The idea for the mother’s curse goes like this. Most human genes are on chromosomes, but a tiny number are in mitochondria, little power factories in human cells that for reasons of evolutionary history have their own loops of DNA. Sperm do not pass on any mitochondria, but eggs do. Therefore, all sons and daughters inherit their mitochondrial DNA from their mother (great mother’s day present idea: sequence yourmitochondria, make into cool figure, give it to your mom thanking her for the DNA). If a harmful mutation in mitochondrial DNA ends up in a woman, she will be less evolutionarily “fit” and thus less able to pass it along. But if the mutation ends up in a man, nothing happens. He never passes along mitochondrial DNA anyway.
However, this hasn’t been tested all that often in humans. Until a perfect system arose. You see, the first King’s Daughters—or filles du roi—arrived in New France in 1663, and 800 more would follow over the next decade. They were poor and usually of common birth, but their passage and dowry were indeed paid by King Louis XIV for the purpose of empire building: These women were to marry male colonists and have many children, thus strengthening France’s hold on North America. And so they did.
One of these is Leber’s hereditary optic neuropathy, which causes vision loss, usually in young men. Recently, geneticists using French Canadian genealogy have reexamined the effects of Leber’s and found a striking pattern of inheritance: It seems to show a long-theorized but never-seen-in-humans pattern called the “mother’s curse.”
Want to know more? Read about it here.
After the migrant crisis from Syria hit Germany, it challenged the Willkommenskultur (Welcome culture). While most Germans swung into action to help settle the millions of refugees coming to Germany, some (self-proclaimed) neo-nazis were quoted as saying the German people faced “the destruction of our genetic heritage” and risked becoming “a gray mishmash”.
Well I have good/bad news for everyone. There is no unique German genetic heritage. There also isn’t a unique French genetic heritage, or Norwegian or Polish or Italian genetic heritage. All Europeans are already a mishmash of repeated ancient migrations. New studies show that almost all Europeans descend from three major migrations in the past 15,000 years including two from the Middle East.
Want to know more? Check it out over at Science.
We started this blog as a means to talk to non-scientists about biology, and since we’re a group of evolutionary biologist, to talk mostly about evolutionary biology. My first post (oh those long years ago) was about Evolutionary Medicine. So imagine my delight with this recent article in the Atlantic addresses about how understanding evolution helps treat cancer. I don’t think I need to say this is awesome, but just in case… this is awesome.
Read about it here!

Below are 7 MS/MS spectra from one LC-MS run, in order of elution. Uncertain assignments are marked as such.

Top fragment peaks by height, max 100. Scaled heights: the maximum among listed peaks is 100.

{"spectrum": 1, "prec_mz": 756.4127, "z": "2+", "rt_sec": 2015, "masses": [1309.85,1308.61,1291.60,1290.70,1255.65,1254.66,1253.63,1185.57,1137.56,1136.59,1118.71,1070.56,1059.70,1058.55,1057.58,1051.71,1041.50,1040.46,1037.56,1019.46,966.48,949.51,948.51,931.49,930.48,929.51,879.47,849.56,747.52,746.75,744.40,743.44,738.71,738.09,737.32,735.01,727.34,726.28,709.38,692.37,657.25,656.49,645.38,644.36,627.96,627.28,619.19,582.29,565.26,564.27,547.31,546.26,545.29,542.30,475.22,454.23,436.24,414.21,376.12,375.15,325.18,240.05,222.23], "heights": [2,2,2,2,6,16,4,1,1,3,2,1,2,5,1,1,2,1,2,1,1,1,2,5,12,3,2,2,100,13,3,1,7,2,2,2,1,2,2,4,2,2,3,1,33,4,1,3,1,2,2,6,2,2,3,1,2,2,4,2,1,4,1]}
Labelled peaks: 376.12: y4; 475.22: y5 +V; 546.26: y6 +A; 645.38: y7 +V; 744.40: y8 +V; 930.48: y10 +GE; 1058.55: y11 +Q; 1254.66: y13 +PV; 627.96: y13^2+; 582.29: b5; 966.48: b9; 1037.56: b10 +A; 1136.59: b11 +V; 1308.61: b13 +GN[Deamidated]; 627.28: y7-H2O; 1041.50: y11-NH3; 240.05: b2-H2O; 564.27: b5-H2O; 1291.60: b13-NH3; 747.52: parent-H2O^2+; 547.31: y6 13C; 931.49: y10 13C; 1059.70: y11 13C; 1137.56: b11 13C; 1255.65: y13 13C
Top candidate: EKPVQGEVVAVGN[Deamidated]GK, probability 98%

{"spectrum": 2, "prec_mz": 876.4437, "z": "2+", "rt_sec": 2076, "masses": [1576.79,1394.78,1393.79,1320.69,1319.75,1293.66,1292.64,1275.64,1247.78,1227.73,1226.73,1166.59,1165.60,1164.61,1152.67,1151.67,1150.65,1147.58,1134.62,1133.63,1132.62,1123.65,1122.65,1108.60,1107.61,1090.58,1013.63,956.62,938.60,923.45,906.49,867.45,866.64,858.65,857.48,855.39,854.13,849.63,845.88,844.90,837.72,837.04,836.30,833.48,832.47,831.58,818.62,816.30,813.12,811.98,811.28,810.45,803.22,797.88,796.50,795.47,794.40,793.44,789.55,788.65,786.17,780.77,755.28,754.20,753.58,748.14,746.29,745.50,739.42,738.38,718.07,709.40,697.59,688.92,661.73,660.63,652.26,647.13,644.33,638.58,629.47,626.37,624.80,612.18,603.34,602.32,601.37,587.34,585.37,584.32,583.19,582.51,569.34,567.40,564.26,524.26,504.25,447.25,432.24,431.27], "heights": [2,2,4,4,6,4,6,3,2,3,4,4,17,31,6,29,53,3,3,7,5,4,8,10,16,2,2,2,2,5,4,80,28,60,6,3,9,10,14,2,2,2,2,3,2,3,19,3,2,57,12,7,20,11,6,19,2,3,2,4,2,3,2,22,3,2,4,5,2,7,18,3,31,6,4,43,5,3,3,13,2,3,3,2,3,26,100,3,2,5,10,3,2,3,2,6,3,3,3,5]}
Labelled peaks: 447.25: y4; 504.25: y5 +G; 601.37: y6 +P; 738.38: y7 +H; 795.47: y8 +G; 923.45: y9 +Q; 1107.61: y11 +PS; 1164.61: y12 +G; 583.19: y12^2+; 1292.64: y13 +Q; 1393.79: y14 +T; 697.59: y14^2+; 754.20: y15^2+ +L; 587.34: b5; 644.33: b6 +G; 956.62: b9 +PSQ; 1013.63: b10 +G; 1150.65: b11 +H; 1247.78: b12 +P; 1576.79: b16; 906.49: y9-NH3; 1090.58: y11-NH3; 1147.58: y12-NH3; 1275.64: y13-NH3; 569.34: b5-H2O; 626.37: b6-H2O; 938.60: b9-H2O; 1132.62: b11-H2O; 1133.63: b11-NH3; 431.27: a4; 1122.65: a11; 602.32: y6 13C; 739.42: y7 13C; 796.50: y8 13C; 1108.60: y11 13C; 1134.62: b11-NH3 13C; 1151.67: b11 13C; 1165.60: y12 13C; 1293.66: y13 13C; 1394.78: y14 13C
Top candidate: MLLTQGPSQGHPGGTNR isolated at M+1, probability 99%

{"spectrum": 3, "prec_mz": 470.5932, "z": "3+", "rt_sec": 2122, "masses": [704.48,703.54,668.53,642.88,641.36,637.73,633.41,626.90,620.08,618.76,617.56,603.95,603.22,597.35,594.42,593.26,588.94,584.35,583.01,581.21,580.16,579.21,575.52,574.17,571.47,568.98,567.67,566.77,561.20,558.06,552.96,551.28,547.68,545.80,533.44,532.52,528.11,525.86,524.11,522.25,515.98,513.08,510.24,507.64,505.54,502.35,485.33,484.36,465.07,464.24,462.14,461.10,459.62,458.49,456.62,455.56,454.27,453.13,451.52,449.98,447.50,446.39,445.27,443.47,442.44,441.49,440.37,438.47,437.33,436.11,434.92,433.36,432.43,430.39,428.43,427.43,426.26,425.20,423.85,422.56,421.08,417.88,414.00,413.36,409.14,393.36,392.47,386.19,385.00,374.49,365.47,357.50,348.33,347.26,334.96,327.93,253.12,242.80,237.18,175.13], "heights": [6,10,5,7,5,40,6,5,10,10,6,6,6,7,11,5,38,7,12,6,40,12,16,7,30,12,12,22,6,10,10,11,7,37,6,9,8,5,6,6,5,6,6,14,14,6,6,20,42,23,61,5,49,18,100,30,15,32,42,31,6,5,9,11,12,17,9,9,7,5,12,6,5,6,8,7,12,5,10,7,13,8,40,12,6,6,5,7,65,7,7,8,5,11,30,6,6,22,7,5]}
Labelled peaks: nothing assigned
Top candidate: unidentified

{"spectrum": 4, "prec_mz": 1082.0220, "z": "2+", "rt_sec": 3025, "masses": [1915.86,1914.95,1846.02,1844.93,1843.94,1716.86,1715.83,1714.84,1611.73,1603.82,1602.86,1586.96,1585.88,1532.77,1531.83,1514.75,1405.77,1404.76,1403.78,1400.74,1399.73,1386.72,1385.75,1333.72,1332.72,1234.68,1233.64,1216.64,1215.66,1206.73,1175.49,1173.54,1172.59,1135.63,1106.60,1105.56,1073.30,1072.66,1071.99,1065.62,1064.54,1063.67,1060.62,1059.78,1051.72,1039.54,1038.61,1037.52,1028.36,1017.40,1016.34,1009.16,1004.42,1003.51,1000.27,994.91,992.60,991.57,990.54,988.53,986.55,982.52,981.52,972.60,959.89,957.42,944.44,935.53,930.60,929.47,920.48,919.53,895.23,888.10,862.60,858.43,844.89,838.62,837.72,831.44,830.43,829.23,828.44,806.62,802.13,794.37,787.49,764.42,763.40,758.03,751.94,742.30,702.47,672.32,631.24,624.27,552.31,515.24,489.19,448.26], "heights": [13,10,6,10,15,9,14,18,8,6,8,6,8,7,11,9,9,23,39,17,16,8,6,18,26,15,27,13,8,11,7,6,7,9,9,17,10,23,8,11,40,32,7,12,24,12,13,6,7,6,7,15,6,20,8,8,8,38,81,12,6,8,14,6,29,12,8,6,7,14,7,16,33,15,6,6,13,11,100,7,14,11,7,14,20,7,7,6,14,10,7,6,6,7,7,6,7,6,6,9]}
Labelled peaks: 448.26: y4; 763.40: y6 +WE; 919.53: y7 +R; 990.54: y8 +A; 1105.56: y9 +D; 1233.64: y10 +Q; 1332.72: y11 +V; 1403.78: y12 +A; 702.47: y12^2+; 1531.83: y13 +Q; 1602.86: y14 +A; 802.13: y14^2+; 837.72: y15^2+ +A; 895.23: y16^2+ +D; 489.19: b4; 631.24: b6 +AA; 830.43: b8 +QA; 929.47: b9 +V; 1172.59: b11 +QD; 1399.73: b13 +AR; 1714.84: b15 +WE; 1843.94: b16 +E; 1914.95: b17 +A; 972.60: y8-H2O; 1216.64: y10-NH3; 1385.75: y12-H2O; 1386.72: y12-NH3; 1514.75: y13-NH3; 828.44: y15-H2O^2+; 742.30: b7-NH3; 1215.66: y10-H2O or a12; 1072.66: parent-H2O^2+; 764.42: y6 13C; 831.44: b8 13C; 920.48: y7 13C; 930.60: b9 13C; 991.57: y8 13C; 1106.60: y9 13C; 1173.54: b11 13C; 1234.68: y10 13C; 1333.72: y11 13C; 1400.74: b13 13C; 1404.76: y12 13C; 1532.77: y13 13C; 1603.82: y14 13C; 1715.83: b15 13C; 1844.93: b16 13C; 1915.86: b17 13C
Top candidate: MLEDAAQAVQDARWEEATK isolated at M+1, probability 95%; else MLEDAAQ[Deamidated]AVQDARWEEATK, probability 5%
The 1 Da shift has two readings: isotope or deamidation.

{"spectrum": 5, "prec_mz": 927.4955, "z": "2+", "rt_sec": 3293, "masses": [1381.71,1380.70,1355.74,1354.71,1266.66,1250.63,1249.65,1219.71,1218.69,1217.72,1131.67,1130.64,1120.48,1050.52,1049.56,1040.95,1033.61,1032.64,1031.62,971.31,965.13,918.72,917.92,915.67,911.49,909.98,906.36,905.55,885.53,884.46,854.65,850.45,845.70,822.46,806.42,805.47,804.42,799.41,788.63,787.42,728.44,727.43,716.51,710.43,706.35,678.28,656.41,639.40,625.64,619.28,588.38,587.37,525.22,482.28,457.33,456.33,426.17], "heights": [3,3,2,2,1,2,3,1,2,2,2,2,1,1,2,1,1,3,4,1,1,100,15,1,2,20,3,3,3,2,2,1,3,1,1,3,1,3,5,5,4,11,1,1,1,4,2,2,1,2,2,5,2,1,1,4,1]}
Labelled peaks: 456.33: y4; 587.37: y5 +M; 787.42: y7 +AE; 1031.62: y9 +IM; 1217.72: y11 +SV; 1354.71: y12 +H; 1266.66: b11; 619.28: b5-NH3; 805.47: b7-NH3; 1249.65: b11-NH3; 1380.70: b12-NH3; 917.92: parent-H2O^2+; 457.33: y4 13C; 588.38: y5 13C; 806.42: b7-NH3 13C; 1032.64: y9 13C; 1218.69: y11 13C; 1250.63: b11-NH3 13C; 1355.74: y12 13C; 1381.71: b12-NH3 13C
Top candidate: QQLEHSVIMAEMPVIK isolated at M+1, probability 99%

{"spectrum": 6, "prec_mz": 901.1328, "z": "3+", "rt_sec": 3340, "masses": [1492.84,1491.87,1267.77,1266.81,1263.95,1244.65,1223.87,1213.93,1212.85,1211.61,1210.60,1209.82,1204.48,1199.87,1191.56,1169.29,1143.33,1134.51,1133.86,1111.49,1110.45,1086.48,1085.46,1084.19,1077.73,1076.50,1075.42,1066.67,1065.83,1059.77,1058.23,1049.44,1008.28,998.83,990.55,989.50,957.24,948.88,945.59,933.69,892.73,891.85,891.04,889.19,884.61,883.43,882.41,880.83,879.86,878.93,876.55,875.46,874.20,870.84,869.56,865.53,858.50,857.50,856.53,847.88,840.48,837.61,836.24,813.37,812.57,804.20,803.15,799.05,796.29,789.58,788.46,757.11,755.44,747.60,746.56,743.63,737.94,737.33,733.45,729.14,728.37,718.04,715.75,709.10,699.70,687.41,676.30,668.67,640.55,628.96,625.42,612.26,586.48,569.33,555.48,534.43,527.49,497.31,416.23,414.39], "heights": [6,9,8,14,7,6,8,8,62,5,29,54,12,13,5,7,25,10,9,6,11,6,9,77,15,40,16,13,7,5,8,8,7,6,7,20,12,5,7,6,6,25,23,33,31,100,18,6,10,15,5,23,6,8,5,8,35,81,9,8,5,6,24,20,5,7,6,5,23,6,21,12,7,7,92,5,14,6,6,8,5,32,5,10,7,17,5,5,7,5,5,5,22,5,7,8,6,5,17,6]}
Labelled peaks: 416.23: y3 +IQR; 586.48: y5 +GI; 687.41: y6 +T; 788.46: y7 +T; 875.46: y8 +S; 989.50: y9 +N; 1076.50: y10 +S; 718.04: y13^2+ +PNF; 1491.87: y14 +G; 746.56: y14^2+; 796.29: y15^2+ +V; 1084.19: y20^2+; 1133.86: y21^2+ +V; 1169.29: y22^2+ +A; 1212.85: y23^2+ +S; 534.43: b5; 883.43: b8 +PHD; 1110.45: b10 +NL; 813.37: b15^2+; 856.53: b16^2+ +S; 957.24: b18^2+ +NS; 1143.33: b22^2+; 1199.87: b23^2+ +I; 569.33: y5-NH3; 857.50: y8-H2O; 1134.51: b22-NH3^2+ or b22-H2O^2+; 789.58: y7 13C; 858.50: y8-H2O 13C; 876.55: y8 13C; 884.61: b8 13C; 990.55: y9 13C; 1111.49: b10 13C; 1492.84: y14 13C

“Alternate facts” are not a thing. The great thing about facts is that they are true regardless of whether you choose to believe them or not.
So let’s take a moment to check some facts about science that are being “altered” under the Trump administration.
Luckily, NPR has already done that for us, thanks NPR! Some of them are old, some of them are recent, all of them are problems.
But it’s important to first understand the facts. And here they are.
Before 2016 ended John Hawks (Paleoanthropologist) asked the simple question on facebook:
“What questions in the science of human evolution have not received enough attention? Which ones should we be investigating in 2017?”
The answers will largely surprise you, and mostly revolved around trust. In the age of people doubting science and facts, these are important questions to be asking, and even more important for academics and scientists to be addressing.
Read the full article here.
“Rodents Of Unusual Size? I don’t think they exist.” -The Princess Bride
While Wesley might have been on to something, he missed the mark a bit. Despite all the horrors we associate with rats that are blatantly untrue, “the rat problem” still represents a perfect nightmare.
They are intimately associated with humans (wherever we go, rats follow). And despite centuries of trying to eliminate our foe, we are losing this war, in a big way.
One of the big problem is rats fertility. A female rat can copulate dozens of times a day, and ovulates ever 4 days. Left alone, a male and female pair can produce 15,000 offspring in a year. So is it time to put rats on the pill? Scientists may have found one that works!
Read about the war, the disturbing war with rats, and the solutions (fingers crossed) over at the Guardian.
The 58-year-young King Albert I of Belgium died while rock climbing in 1934. His body was found lifelessly hanging from a rope from the crags at Marche-les-Dames and it was a scandal to the tune of JFK like conspiracy.
82 years later we have a new clue into the cause of the Belguim royals death! And it comes from… plants.
Read about it over at Smithsonian.